I have to create an MSI of an application that must be assigned to computers in an Active Directory environment using group policy. The software in question requires absolutely that its configuration files are present in the user's application data folder. Of course when doing this, files in the MSI for the application data path go to C:\windows\system32\config\systemprofile\application data rather than any or all user's profiles.

I've experimented with the Active Setup, to run the MSI setting the StubPath key to msiexec /f {GUID}. Whilst this works, the app is quite large and a reinstall of the whole app to copy a couple of files seems inefficient. I've thought of running a batch file or second MSI from the StubPath -- but are these approaches to be recommended?

I've seen with certain MSIs such as Office, where the first time any particular user runs the software, Windows Installer pops up and completes the "user" part of the installation. This seems to be a different mechanism to Active Setup.

I would be grateful for any advice on the best way to achieve this.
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To only repare userprofile & HKCU use: msiexec /fu {GUID}

Adding a top feature with userprofile & HKCU component resources will minimze the time when the self-healing mechanism checks for broken components.

Auther your userprofile component with a keypath to a HKCU regkey instead of a file. Also make sure not to have mixed User & Machine resources in components.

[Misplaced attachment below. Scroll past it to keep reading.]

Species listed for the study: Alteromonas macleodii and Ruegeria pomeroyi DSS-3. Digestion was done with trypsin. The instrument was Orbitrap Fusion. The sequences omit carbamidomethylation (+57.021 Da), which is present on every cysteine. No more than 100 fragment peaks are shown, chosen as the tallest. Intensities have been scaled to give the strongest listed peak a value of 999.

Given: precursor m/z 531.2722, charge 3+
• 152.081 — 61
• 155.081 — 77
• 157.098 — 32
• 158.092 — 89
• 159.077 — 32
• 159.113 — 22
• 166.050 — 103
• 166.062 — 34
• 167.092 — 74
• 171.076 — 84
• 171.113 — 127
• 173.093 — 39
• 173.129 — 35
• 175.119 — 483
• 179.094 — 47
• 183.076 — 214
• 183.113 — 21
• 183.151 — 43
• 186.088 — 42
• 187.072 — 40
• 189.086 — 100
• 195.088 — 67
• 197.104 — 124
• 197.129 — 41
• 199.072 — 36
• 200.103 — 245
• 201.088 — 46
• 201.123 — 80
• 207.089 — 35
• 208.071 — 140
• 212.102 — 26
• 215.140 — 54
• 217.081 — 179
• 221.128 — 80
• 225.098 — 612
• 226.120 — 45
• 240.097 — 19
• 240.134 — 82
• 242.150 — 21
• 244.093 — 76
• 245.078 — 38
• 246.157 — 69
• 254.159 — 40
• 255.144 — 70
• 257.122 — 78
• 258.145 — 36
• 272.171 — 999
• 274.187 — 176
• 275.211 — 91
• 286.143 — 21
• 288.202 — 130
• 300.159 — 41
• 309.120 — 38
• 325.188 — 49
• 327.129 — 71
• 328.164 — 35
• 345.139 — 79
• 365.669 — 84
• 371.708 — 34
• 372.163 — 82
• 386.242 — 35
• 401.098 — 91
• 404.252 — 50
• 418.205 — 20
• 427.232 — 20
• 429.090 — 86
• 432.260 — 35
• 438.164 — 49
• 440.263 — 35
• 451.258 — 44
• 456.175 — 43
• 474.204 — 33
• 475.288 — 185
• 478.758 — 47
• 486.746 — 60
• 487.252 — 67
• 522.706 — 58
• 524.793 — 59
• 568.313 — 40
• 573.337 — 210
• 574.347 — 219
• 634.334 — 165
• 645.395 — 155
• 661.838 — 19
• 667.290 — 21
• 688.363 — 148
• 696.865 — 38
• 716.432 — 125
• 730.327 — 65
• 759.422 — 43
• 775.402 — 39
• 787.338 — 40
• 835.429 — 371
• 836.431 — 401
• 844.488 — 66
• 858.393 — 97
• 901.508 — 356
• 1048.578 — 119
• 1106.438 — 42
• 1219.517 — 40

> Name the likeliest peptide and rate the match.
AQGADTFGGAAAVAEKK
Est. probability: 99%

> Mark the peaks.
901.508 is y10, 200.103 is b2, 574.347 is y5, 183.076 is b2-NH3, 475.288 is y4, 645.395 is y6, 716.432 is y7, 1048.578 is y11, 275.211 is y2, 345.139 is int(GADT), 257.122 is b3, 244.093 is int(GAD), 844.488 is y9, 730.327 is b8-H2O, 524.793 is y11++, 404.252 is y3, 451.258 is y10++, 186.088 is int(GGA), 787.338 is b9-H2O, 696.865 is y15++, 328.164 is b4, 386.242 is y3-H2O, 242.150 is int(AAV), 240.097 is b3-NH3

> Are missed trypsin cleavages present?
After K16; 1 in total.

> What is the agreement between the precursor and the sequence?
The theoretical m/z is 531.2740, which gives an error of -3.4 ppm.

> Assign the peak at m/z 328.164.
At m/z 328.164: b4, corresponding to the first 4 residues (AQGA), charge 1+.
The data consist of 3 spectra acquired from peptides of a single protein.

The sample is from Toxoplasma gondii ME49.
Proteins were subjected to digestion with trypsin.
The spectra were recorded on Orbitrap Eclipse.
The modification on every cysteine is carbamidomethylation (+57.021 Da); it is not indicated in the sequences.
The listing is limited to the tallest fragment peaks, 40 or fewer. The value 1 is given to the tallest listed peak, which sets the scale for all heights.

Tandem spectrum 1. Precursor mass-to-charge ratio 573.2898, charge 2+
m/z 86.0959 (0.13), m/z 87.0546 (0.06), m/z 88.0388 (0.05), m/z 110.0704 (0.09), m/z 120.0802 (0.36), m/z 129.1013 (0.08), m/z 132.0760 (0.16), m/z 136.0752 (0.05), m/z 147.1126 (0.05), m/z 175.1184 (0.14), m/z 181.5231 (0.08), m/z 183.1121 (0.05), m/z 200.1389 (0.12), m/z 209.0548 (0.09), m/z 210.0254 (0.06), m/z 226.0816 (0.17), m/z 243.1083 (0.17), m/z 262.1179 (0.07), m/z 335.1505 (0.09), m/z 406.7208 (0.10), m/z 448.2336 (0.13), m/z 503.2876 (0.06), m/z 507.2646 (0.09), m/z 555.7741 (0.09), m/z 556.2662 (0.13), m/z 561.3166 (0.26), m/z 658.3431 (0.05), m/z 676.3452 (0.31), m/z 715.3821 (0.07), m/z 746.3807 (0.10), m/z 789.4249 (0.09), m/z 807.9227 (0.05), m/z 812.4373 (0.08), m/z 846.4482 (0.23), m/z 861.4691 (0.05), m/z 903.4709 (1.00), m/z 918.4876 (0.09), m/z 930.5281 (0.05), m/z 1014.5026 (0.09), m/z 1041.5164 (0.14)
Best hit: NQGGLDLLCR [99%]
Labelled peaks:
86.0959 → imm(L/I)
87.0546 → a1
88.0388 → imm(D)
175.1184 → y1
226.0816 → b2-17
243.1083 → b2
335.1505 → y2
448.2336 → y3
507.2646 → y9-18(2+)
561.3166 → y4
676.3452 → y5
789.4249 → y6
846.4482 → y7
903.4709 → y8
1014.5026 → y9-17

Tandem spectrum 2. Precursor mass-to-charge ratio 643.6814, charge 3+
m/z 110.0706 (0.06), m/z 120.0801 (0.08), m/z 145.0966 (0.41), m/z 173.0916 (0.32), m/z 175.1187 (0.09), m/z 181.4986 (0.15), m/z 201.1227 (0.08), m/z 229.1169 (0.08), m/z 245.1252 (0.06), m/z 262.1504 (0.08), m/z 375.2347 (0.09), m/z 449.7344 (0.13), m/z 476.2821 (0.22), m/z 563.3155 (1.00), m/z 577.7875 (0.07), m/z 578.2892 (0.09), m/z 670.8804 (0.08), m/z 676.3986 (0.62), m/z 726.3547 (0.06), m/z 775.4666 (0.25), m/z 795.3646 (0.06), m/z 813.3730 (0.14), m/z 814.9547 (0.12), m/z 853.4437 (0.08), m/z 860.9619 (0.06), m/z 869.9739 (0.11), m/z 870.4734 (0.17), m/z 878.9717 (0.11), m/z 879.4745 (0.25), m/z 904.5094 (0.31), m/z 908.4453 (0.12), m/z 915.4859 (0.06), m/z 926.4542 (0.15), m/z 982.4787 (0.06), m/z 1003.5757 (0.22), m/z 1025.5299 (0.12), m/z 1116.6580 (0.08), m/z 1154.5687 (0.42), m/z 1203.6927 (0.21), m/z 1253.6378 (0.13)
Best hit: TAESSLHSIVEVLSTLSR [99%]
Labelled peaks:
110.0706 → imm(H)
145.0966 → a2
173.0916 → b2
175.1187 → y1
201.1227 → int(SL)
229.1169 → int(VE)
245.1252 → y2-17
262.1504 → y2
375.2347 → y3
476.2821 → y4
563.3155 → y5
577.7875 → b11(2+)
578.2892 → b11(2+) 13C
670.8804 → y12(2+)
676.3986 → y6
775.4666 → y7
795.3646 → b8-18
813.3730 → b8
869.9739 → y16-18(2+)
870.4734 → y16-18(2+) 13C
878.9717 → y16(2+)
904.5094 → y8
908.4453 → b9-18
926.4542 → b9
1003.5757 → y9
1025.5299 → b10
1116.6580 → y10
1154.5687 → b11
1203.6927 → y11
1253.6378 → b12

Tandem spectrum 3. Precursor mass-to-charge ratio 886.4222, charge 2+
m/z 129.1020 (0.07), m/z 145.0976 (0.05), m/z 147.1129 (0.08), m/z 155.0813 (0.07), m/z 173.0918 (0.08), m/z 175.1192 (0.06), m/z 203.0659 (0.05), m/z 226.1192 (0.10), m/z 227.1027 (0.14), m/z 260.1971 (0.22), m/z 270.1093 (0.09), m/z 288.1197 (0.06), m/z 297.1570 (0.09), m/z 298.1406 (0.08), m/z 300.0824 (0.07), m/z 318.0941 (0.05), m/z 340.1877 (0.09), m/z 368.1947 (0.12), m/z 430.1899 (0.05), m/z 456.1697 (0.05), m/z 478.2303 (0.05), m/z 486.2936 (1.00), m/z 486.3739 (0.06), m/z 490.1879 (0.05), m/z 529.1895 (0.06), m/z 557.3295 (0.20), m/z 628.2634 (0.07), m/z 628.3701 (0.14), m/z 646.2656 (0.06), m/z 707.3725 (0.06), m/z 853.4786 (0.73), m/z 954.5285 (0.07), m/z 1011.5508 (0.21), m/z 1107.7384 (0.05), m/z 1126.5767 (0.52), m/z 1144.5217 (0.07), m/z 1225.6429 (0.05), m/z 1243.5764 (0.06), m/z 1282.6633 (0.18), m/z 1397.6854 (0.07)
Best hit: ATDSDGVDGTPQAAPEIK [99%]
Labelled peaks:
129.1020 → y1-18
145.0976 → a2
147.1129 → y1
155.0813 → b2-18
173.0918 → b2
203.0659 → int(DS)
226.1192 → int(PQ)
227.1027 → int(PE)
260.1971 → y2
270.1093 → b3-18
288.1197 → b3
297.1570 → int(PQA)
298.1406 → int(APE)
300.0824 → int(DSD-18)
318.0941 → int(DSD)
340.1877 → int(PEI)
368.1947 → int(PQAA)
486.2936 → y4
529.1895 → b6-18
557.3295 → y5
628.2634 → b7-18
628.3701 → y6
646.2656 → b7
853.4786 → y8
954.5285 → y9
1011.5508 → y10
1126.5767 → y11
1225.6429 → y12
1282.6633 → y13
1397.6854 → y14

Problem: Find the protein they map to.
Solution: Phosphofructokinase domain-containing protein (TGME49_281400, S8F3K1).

Answered 11/03/2006 by: AngelD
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Hi inselaffe,
One possibilty would be, to install the config files to the program location and copy them with 'duplicate files' to each profile when they login for the first time after the installation. Either with self healing or active setup. With this you would not have to have the source allways available (But with GPO install this wouldn't be a problem here, except that the users need read permission to the source), because the needed files would not have to be copied from the source location.
Please read this post: http://itninja.com/question/distribution-message21

With active setup, the command line would have to be msiexec /fup {GUID}
(msiexec /fu {GUID} only writes missing registry keys, but no files)

Regards, Nick
Answered 11/03/2006 by: nheim
Tenth Degree Black Belt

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Thx for the headup nheim!
Answered 11/03/2006 by: AngelD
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